In these days of position-seeking, this is the lesson we sorely need to learn, and to learn it well, so that ‘his mind’ shall be increasingly developed in us in all our relations with our fellow-saints. Thus alone can be preserved the unity for which Paul pleads in the opening verses of this chapter.
3. Manifested as Light in the Darkness
vv. 12-16 With verse 12 the apostle returns to the exhortations of verses 1-4, and with reference to these he now pleads for their obedience. Now that his personal care and guidance had been removed from them, they must themselves carry the burden of their own responsibility to maintain the testimony in the presence of the many adversaries by whom they were surrounded. It was vital to the testimony that the oneness of the saints be restored and preserved. Strife and disunity more than anything else endanger the interests of Christ committed to the saints. They must, therefore, work out their own salvation. They must do this ‘with fear and trembling’, conscious of their own weakness, and therefore characterized by severe distrust of self, and yet rejoicing that divine power has been allied to human weakness to serve the pleasure of God and triumph over all the power of the enemy. How needful then, both for them and for us, are the words of verse 14. Already he had said, ‘Let nothing be done through strife or vainglory’. Now he says ‘Do all things without murmurings and disputings’. Pride is the root of every evil thing, the sin that contains within itself the seed of every sin. It is indeed satanic. Humility, selflessness and devotion to the highest blessing of others are qualities that manifest Christ. As morally conformed to Him in these ways, we shall be manifested as lights in the darkness, reflecting the rays of His glory into the moral darkness around us, as the moon reflects the light of the absent sun, and ‘holding forth the word of life’, we shall be effectual in our witness in view of the day of Christ and His judgment seat.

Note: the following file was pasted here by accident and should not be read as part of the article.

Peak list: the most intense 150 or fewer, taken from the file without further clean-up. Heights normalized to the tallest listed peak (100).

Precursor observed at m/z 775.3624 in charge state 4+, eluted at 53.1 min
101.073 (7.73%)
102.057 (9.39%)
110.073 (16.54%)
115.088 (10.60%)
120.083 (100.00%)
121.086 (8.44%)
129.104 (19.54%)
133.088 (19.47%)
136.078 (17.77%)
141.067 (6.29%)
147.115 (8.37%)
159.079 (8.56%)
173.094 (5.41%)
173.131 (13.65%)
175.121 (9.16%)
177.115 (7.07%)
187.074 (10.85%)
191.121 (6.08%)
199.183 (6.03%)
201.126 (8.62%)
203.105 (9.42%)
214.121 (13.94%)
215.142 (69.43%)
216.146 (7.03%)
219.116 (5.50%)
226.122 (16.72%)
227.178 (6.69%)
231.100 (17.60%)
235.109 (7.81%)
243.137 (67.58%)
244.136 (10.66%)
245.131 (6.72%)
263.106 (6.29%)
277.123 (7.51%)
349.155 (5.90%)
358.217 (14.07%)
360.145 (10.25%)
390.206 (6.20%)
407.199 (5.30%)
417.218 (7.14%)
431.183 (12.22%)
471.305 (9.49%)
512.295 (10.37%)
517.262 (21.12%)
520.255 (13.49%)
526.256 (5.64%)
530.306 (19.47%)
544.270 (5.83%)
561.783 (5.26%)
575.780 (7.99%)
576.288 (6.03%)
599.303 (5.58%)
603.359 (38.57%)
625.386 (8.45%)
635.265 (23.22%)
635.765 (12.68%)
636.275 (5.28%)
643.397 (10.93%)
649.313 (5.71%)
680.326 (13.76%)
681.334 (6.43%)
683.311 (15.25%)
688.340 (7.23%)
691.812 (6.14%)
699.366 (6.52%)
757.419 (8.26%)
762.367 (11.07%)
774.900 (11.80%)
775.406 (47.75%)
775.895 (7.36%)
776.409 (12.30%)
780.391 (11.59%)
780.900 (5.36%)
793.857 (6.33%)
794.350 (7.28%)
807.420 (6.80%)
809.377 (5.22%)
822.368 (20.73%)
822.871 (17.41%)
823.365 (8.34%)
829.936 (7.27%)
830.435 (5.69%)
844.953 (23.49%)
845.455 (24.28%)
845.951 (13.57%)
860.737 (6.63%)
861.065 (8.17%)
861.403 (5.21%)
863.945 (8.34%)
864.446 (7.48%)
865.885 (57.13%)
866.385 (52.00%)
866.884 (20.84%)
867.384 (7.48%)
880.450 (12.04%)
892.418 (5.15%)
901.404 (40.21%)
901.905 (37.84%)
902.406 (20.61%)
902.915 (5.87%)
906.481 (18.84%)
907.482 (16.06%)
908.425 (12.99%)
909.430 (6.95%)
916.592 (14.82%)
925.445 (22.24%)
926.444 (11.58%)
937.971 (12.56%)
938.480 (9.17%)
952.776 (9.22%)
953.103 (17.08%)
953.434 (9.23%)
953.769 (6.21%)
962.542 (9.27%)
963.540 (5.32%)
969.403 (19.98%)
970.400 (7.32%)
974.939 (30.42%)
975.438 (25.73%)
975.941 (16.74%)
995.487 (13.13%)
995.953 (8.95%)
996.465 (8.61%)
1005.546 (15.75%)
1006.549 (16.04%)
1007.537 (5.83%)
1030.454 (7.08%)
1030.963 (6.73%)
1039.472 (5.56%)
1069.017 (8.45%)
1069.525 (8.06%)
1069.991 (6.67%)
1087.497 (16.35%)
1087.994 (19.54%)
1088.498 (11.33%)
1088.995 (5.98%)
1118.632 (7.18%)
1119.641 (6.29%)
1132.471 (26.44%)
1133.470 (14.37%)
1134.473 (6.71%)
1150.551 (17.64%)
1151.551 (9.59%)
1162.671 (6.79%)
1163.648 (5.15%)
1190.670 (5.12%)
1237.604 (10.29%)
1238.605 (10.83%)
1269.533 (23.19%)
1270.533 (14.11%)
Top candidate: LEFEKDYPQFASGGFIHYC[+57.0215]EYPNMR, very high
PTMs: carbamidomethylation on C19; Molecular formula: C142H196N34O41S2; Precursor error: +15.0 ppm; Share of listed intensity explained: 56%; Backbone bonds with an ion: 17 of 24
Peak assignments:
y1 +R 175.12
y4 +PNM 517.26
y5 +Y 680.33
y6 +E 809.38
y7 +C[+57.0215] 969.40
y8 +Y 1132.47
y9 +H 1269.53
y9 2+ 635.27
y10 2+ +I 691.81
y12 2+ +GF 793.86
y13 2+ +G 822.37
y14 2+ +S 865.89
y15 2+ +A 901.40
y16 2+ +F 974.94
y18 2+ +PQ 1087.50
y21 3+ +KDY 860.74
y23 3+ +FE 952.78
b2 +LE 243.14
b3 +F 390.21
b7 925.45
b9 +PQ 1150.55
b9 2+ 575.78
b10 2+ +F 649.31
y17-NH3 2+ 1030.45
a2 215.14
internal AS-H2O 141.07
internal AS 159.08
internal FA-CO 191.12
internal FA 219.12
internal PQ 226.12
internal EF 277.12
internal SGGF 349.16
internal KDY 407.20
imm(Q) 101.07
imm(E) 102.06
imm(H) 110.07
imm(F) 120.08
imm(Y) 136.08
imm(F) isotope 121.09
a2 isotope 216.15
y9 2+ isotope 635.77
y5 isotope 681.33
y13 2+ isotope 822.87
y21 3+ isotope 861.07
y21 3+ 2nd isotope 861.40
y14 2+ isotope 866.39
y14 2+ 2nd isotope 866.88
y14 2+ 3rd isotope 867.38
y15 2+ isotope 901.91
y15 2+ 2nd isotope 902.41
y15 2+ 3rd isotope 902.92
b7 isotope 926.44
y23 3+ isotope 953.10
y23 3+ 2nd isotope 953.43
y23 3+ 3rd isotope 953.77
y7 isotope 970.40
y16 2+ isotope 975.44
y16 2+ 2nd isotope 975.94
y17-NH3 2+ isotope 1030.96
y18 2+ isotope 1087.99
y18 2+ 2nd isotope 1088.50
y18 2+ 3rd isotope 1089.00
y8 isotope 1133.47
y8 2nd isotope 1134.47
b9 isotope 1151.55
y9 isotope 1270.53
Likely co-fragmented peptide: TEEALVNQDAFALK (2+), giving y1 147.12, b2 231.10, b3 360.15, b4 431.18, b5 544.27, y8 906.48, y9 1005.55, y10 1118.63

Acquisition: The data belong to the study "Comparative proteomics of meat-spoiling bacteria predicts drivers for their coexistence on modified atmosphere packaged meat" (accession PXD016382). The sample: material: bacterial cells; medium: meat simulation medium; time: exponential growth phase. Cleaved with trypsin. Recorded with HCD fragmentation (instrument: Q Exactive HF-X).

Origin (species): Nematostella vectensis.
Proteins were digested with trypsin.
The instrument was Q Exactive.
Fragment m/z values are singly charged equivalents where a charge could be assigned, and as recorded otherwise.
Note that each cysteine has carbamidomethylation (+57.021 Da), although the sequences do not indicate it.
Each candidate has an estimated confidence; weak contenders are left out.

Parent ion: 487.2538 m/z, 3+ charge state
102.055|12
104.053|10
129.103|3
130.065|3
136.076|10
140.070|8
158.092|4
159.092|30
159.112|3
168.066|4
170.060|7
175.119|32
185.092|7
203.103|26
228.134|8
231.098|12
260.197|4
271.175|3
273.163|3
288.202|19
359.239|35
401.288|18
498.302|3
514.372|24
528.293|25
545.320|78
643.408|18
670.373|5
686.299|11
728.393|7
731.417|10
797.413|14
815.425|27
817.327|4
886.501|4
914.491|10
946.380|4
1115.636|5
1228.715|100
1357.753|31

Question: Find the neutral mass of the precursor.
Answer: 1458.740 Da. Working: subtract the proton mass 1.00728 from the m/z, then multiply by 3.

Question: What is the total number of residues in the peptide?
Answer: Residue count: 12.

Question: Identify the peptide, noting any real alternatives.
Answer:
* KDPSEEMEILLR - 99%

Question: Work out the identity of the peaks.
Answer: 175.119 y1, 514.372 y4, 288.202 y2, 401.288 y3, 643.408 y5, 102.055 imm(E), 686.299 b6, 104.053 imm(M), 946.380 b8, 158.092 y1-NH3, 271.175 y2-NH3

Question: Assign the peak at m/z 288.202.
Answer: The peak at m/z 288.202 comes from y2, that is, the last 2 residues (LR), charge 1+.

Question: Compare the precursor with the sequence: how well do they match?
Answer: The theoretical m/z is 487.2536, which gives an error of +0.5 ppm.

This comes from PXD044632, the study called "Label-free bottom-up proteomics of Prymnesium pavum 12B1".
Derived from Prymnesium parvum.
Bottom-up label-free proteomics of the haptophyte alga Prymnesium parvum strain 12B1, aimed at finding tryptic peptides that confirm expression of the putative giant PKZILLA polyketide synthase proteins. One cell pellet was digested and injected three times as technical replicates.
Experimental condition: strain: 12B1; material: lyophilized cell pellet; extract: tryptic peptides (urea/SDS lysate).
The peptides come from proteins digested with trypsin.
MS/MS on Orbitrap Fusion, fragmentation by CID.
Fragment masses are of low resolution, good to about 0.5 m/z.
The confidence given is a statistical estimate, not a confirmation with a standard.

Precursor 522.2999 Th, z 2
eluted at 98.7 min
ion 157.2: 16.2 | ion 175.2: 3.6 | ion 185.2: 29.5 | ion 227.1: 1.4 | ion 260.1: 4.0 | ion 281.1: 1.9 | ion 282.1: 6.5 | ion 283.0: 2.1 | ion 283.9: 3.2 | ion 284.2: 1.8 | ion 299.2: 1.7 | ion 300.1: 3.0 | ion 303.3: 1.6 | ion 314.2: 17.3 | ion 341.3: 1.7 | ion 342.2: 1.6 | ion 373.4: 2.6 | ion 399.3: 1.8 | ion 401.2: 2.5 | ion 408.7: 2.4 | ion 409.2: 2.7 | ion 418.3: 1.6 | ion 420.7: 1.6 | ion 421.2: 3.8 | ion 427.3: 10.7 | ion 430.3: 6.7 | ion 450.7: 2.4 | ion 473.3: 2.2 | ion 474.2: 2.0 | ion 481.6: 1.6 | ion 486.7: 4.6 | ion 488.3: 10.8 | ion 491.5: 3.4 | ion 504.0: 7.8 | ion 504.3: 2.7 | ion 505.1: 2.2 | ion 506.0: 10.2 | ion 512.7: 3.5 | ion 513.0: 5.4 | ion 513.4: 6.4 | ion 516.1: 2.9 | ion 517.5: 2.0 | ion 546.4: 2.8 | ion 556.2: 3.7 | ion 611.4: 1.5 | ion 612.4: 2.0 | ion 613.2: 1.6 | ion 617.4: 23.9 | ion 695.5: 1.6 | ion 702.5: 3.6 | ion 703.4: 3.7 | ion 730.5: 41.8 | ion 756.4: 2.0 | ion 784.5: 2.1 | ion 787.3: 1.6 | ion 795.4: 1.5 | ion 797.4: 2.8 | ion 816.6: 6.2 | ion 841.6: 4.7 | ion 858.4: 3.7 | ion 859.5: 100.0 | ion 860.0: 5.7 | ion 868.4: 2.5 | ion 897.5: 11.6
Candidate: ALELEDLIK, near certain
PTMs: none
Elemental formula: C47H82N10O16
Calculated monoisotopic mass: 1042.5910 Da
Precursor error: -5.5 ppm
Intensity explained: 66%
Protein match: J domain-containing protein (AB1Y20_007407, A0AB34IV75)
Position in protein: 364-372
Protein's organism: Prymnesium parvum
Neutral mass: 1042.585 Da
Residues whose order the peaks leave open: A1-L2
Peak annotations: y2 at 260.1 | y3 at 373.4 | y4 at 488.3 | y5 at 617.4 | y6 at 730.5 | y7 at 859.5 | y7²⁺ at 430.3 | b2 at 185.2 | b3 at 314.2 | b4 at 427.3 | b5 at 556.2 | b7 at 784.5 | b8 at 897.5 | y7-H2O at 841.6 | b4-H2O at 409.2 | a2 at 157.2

4. Ministering Selflessly
vv. 17-30 Here are three men in whom the mind of Christ was very fully developed, and in whose selfless, devoted and costly ministry to others Christ was manifested and magnified.